Barack Obama is on the record saying, “We don’t need a balanced budget amendment,” he said. “We simply need to make these tough choices and be willing to take on our bases.” Obama says, “I think it’s important for everybody to understand all of us believe we need to get to the point where we can balance the budget,” Mr. Obama said at a White House press conference. “We don’t need a constitutional amendment to do that.”
We desperately need a balanced budget amendment. What we DON’T need is Barack Hussein Obama and his endless rhetorical posturing.
The national debt that is acknowledged is currently more than $14.5 trillion.
Let’s take a brief trip down national debt memory lane. Now, let’s see. When Ronald Reagan left office, the national debt was $2.6 trillion. By the time Bush I left office, the national debt was $ trillion. By the time Bill Clinton left office, the national debt was $5.6 trillion (which is quite strange, given the constant claim that Clinton balanced the budget). By the time Bush II left office, the national debt was $10.6 trillion. It is currently at over $14.5 trillion, and Obama is not even through his first term yet. He wants it increased to more than $16 trillion now. Again, before the end of his first term.
And, of course that’s actually NOTHING. $14.5 trillion, or even $16 trillion, is actually really chump change to how much the United States REALLY owes. Read this figure published in a peer reviewed International Monetary Fund publication article that provides the grim reality:
Boston University economist Laurence Kotlikoff says U.S. government debt is not $13.5-trillion (U.S.), which is 60 per cent of current gross domestic product, as global investors and American taxpayers think, but rather 14-fold higher: $200-trillion – 840 per cent of current GDP. “Let’s get real,” Prof. Kotlikoff says. “The U.S. is bankrupt.”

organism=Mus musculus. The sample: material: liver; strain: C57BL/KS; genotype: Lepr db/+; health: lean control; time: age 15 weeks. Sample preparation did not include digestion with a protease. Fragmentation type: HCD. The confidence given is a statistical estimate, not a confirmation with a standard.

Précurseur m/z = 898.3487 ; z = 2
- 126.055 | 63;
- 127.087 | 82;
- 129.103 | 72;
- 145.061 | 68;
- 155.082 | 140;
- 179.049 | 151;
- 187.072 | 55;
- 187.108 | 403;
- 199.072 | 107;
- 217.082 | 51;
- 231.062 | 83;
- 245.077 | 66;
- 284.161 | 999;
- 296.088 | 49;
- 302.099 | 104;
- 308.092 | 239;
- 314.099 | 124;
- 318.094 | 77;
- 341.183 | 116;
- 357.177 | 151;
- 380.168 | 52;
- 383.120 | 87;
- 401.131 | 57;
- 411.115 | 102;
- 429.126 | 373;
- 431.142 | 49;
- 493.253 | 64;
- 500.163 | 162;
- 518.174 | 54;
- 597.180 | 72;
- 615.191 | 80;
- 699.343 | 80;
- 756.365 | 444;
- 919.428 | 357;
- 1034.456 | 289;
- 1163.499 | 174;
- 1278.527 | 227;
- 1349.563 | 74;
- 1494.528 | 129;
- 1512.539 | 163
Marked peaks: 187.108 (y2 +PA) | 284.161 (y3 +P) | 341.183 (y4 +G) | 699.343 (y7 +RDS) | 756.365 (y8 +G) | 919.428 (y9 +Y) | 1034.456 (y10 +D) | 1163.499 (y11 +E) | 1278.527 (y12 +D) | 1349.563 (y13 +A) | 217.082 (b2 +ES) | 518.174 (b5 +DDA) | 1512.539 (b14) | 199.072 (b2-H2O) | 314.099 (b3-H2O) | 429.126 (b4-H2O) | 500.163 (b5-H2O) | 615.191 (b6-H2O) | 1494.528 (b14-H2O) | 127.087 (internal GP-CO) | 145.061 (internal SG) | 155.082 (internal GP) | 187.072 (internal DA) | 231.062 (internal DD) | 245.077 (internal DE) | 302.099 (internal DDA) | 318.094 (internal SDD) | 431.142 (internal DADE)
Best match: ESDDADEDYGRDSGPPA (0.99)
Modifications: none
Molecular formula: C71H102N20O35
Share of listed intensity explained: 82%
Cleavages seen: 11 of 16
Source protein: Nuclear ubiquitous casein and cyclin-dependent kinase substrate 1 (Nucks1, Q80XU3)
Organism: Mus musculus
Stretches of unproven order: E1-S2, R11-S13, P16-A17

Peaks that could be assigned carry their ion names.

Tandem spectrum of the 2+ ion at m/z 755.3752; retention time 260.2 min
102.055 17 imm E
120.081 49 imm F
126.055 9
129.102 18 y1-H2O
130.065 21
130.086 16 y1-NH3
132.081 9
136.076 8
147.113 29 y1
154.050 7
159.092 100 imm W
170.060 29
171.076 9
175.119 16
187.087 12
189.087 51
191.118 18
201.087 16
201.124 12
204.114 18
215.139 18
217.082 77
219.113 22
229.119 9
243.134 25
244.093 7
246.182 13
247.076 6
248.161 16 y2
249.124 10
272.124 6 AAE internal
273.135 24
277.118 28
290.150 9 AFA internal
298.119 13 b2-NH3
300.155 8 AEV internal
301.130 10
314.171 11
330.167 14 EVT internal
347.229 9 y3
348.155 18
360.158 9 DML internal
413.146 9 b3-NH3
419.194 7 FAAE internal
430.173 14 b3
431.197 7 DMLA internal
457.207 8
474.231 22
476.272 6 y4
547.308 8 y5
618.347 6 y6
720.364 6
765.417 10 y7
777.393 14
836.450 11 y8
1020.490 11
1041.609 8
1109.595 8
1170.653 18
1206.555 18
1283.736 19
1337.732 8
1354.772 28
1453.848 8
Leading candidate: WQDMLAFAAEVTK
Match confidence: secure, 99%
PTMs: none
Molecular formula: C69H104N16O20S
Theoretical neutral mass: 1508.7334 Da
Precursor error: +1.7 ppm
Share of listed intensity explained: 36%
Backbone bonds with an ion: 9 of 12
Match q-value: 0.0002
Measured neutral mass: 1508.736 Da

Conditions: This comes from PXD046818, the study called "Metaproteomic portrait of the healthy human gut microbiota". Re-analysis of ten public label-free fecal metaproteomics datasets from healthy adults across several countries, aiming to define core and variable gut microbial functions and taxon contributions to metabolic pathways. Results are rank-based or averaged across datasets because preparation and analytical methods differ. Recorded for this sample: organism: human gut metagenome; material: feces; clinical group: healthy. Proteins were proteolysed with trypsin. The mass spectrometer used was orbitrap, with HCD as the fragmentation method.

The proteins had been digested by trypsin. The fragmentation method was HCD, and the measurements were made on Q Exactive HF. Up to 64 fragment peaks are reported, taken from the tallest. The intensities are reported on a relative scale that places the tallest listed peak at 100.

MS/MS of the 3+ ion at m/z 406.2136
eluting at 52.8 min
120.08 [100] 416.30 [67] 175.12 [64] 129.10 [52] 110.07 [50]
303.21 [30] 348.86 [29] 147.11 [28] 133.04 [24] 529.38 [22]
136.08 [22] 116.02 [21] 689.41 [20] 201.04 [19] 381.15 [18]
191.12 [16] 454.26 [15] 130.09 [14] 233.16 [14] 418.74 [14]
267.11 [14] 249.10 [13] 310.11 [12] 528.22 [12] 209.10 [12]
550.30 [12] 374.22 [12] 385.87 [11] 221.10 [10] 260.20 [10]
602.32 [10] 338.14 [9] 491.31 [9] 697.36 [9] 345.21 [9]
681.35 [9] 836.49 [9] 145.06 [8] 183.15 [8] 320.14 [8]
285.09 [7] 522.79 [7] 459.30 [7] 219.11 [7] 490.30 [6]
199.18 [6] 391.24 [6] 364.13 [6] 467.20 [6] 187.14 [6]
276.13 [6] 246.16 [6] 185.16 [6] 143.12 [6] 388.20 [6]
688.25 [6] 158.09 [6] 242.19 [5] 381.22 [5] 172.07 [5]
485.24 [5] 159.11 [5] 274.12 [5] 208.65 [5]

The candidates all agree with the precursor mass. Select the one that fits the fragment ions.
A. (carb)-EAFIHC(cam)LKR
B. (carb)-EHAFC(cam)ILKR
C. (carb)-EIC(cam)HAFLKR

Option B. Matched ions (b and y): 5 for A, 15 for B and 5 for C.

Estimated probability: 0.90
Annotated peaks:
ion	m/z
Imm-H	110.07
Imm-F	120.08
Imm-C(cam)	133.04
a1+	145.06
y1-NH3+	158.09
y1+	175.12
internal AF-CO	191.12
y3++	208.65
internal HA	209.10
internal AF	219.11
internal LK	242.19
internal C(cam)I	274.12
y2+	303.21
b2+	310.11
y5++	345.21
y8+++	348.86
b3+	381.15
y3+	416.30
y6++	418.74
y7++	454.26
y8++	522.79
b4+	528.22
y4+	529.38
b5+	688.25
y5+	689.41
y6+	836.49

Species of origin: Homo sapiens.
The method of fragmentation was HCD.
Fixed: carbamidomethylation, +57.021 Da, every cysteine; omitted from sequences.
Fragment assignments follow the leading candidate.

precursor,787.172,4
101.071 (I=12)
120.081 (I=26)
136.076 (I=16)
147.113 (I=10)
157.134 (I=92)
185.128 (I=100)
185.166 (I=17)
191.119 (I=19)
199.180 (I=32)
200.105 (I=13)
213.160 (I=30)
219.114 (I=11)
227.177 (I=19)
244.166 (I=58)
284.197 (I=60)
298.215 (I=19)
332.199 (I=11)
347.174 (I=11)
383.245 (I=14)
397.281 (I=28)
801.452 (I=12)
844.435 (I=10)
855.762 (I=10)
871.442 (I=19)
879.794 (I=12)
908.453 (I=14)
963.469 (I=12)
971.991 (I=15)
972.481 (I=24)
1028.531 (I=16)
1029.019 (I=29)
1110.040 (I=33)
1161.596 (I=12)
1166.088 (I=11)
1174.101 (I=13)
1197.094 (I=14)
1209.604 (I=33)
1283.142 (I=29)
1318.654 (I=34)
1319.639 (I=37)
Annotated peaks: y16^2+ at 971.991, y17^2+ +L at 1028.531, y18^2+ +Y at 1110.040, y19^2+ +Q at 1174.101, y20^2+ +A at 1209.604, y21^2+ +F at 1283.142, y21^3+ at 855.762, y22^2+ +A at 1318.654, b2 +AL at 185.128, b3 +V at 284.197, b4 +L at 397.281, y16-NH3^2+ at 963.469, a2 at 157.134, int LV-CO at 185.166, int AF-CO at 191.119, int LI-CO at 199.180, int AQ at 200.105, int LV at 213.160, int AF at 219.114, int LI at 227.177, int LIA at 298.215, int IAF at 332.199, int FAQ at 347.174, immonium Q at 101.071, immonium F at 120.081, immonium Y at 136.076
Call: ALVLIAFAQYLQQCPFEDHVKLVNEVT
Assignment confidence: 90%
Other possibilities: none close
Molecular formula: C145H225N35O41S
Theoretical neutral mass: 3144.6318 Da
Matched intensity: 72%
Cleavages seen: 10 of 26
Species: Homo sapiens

Writing in the September issue of Finance and Development, a journal of the International Monetary Fund, Prof. Kotlikoff says the IMF itself has quietly confirmed that the U.S. is in terrible fiscal trouble – far worse than the Washington-based lender of last resort has previously acknowledged. “The U.S. fiscal gap is huge,” the IMF asserted in a June report. “Closing the fiscal gap requires a permanent annual fiscal adjustment equal to about 14 per cent of U.S. GDP.”
This sum is equal to all current U.S. federal taxes combined. The consequences of the IMF’s fiscal fix, a doubling of federal taxes in perpetuity, would be appalling – and possibly worse than appalling.
Prof. Kotlikoff says: “The IMF is saying that, to close this fiscal gap [by taxation], would require an immediate and permanent doubling of our personal income taxes, our corporate taxes and all other federal taxes.
“America’s fiscal gap is enormous – so massive that closing it appears impossible without immediate and radical reforms to its health care, tax and Social Security systems – as well as military and other discretionary spending cuts.”
He cites earlier calculations by the Congressional Budget Office (CBO) that concluded that the United States would need to increase tax revenue by 12 percentage points of GDP to bring revenue into line with spending commitments. But the CBO calculations assumed that the growth of government programs (including Medicare) would be cut by one-third in the short term and by two-thirds in the long term. This assumption, Prof. Kotlikoff notes, is politically implausible – if not politically impossible.
One way or another, the fiscal gap must be closed. If not, the country’s spending will forever exceed its revenue growth, and no one’s real debt can increase faster than his real income forever.
Prof. Kotlikoff uses “fiscal gap,” not the accumulation of deficits, to define public debt. The fiscal gap is the difference between a government’s projected revenue (expressed in today’s dollar value) and its projected spending (also expressed in today’s dollar value). By this measure, the United States is in worse shape than Greece.